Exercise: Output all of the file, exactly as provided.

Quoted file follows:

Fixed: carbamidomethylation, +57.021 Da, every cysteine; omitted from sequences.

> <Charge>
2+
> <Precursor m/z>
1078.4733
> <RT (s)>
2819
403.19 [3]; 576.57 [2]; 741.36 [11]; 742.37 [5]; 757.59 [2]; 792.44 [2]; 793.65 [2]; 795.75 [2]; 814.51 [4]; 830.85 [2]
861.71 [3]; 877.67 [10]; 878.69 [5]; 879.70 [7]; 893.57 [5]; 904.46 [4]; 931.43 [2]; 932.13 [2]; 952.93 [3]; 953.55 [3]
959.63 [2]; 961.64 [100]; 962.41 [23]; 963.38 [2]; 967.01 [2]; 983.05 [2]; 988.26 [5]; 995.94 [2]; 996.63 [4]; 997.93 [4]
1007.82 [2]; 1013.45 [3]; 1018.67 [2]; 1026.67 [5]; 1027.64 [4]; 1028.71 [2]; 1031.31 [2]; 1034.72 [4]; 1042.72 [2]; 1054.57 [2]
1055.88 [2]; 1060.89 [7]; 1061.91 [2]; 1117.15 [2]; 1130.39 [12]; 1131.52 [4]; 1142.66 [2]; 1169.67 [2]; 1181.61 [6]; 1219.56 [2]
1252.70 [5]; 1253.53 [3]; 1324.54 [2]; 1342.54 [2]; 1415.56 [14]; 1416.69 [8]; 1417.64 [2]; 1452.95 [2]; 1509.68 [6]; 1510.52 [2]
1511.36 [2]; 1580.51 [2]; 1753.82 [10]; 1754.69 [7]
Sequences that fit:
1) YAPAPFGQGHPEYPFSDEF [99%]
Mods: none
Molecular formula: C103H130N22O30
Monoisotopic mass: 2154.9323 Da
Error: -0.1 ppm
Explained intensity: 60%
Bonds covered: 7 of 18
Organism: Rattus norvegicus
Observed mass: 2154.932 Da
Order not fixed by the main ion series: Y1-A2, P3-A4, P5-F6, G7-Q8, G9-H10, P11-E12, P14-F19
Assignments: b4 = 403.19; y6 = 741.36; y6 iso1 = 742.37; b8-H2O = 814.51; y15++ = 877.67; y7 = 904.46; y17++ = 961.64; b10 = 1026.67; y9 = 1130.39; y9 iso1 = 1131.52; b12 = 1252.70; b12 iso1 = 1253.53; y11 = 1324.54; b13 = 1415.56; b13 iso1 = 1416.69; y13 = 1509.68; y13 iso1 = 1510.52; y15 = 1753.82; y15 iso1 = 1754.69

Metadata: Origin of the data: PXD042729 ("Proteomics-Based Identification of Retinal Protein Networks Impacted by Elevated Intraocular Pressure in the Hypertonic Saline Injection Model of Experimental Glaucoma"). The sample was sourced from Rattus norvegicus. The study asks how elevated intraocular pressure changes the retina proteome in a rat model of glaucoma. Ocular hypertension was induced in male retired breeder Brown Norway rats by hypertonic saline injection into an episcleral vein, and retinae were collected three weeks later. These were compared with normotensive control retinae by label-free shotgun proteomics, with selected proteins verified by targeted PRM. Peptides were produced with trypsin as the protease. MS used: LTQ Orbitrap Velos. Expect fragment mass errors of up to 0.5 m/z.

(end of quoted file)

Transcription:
Fixed: carbamidomethylation, +57.021 Da, every cysteine; omitted from sequences.

> <Charge>
2+
> <Precursor m/z>
1078.4733
> <RT (s)>
2819
403.19 [3]; 576.57 [2]; 741.36 [11]; 742.37 [5]; 757.59 [2]; 792.44 [2]; 793.65 [2]; 795.75 [2]; 814.51 [4]; 830.85 [2]
861.71 [3]; 877.67 [10]; 878.69 [5]; 879.70 [7]; 893.57 [5]; 904.46 [4]; 931.43 [2]; 932.13 [2]; 952.93 [3]; 953.55 [3]
959.63 [2]; 961.64 [100]; 962.41 [23]; 963.38 [2]; 967.01 [2]; 983.05 [2]; 988.26 [5]; 995.94 [2]; 996.63 [4]; 997.93 [4]
1007.82 [2]; 1013.45 [3]; 1018.67 [2]; 1026.67 [5]; 1027.64 [4]; 1028.71 [2]; 1031.31 [2]; 1034.72 [4]; 1042.72 [2]; 1054.57 [2]
1055.88 [2]; 1060.89 [7]; 1061.91 [2]; 1117.15 [2]; 1130.39 [12]; 1131.52 [4]; 1142.66 [2]; 1169.67 [2]; 1181.61 [6]; 1219.56 [2]
1252.70 [5]; 1253.53 [3]; 1324.54 [2]; 1342.54 [2]; 1415.56 [14]; 1416.69 [8]; 1417.64 [2]; 1452.95 [2]; 1509.68 [6]; 1510.52 [2]
1511.36 [2]; 1580.51 [2]; 1753.82 [10]; 1754.69 [7]
Sequences that fit:
1) YAPAPFGQGHPEYPFSDEF [99%]
Mods: none
Molecular formula: C103H130N22O30
Monoisotopic mass: 2154.9323 Da
Error: -0.1 ppm
Explained intensity: 60%
Bonds covered: 7 of 18
Organism: Rattus norvegicus
Observed mass: 2154.932 Da
Order not fixed by the main ion series: Y1-A2, P3-A4, P5-F6, G7-Q8, G9-H10, P11-E12, P14-F19
Assignments: b4 = 403.19; y6 = 741.36; y6 iso1 = 742.37; b8-H2O = 814.51; y15++ = 877.67; y7 = 904.46; y17++ = 961.64; b10 = 1026.67; y9 = 1130.39; y9 iso1 = 1131.52; b12 = 1252.70; b12 iso1 = 1253.53; y11 = 1324.54; b13 = 1415.56; b13 iso1 = 1416.69; y13 = 1509.68; y13 iso1 = 1510.52; y15 = 1753.82; y15 iso1 = 1754.69

Metadata: Origin of the data: PXD042729 ("Proteomics-Based Identification of Retinal Protein Networks Impacted by Elevated Intraocular Pressure in the Hypertonic Saline Injection Model of Experimental Glaucoma"). The sample was sourced from Rattus norvegicus. The study asks how elevated intraocular pressure changes the retina proteome in a rat model of glaucoma. Ocular hypertension was induced in male retired breeder Brown Norway rats by hypertonic saline injection into an episcleral vein, and retinae were collected three weeks later. These were compared with normotensive control retinae by label-free shotgun proteomics, with selected proteins verified by targeted PRM. Peptides were produced with trypsin as the protease. MS used: LTQ Orbitrap Velos. Expect fragment mass errors of up to 0.5 m/z.